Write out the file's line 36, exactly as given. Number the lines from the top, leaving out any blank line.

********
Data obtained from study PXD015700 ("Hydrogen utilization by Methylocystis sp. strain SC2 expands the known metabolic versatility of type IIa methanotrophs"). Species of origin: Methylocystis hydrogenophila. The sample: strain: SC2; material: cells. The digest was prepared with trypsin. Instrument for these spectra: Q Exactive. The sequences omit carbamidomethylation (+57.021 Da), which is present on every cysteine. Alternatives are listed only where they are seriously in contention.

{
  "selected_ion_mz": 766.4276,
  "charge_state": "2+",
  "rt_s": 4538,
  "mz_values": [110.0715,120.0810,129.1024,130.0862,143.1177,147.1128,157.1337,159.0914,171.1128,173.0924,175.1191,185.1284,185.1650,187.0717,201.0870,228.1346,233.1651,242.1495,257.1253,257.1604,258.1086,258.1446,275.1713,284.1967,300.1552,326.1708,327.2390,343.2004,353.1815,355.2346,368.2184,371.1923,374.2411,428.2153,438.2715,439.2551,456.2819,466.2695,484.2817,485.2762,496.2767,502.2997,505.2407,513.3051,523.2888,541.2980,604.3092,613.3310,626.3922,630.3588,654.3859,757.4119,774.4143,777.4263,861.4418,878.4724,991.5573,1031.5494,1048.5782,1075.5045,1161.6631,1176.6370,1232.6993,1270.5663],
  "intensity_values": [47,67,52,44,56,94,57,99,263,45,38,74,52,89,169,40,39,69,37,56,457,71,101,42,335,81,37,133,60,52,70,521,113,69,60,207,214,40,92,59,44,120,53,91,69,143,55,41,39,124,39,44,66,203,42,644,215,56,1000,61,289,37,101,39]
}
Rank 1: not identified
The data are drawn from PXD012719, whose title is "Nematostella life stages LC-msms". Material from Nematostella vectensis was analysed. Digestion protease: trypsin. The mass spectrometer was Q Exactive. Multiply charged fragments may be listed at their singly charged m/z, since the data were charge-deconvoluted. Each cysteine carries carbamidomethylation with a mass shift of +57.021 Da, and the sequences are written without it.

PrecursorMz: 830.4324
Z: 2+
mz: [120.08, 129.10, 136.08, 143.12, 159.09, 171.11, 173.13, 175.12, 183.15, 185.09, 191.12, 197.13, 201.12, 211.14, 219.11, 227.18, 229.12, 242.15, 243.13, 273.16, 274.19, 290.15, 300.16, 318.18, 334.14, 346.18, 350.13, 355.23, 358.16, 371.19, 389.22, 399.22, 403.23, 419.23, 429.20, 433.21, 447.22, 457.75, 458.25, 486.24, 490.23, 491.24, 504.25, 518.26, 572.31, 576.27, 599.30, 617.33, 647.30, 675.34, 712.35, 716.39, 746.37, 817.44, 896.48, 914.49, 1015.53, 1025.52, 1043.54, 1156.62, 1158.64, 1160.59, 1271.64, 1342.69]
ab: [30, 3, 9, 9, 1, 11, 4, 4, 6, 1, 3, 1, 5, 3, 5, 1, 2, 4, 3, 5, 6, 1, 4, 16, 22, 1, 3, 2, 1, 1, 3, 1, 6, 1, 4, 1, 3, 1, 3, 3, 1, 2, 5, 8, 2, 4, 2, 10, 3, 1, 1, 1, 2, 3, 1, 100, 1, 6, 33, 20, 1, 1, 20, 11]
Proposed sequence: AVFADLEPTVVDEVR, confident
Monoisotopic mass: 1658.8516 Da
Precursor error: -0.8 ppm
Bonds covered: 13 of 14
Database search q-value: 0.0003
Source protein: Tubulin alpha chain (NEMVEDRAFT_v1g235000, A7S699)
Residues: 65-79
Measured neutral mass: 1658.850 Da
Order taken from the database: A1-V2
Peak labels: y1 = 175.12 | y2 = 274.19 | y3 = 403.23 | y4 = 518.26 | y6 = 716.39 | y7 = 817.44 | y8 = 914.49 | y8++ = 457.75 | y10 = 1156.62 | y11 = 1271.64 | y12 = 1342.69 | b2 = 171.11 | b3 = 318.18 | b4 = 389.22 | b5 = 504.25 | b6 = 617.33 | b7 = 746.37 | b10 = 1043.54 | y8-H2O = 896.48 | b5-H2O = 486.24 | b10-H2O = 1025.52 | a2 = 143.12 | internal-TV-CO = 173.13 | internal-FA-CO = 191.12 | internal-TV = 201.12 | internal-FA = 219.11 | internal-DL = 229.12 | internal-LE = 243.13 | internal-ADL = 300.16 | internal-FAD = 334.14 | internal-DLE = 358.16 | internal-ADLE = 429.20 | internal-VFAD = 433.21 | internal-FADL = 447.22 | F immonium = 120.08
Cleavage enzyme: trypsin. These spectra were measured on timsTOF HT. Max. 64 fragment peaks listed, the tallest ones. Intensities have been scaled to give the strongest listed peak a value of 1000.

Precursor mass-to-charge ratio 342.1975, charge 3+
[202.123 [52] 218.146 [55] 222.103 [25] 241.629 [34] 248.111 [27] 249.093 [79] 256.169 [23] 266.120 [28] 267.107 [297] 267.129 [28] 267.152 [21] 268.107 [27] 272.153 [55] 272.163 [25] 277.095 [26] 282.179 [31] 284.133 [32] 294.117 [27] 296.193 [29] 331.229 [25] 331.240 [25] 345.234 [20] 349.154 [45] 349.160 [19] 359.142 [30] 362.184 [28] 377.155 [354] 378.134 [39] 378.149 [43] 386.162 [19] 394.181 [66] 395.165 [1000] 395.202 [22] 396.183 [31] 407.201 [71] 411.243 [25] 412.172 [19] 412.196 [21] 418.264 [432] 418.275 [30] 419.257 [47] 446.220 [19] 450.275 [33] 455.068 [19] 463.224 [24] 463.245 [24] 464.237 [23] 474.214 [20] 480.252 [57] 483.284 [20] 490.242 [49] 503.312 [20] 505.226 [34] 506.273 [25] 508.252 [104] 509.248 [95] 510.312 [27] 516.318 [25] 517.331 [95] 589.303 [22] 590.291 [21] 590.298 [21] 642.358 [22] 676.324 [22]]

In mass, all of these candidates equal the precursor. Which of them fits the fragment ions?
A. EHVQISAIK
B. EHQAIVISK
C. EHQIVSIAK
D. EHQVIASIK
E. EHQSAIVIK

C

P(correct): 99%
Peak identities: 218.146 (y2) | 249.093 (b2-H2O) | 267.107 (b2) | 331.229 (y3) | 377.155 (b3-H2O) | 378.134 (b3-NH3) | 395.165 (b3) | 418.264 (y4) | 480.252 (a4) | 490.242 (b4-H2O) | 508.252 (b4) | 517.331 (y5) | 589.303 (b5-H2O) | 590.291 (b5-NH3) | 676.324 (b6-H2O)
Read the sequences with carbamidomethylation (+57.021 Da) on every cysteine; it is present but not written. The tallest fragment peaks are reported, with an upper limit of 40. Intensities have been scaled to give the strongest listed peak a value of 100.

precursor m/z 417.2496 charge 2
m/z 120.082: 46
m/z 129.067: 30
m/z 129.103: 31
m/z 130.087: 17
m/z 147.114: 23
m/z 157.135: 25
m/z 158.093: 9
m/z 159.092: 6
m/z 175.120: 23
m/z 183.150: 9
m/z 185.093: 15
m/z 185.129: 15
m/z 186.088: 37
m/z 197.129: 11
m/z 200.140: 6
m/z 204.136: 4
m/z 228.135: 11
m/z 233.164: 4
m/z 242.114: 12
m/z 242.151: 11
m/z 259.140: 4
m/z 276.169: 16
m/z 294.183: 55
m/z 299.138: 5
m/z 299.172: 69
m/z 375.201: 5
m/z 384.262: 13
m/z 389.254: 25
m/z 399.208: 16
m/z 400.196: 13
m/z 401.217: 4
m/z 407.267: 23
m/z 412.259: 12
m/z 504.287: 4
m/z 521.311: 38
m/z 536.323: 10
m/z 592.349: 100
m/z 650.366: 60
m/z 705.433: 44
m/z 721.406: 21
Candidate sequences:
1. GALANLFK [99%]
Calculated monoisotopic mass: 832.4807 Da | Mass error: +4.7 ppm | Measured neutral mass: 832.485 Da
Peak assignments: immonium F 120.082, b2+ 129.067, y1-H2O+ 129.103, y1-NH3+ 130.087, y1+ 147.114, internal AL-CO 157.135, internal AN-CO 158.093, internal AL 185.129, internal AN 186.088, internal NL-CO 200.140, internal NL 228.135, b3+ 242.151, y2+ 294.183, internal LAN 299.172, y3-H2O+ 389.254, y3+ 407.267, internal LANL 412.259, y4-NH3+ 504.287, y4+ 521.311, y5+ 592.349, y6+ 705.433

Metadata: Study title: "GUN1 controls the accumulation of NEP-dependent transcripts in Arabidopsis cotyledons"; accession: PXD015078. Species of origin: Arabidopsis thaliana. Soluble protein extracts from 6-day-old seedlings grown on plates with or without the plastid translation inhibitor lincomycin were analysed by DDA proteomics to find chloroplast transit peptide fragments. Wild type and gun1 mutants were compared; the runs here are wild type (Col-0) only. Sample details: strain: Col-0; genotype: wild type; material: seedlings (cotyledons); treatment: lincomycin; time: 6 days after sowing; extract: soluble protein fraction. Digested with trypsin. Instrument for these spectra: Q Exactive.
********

Peak identities: 218.146 (y2) | 249.093 (b2-H2O) | 267.107 (b2) | 331.229 (y3) | 377.155 (b3-H2O) | 378.134 (b3-NH3) | 395.165 (b3) | 418.264 (y4) | 480.252 (a4) | 490.242 (b4-H2O) | 508.252 (b4) | 517.331 (y5) | 589.303 (b5-H2O) | 590.291 (b5-NH3) | 676.324 (b6-H2O)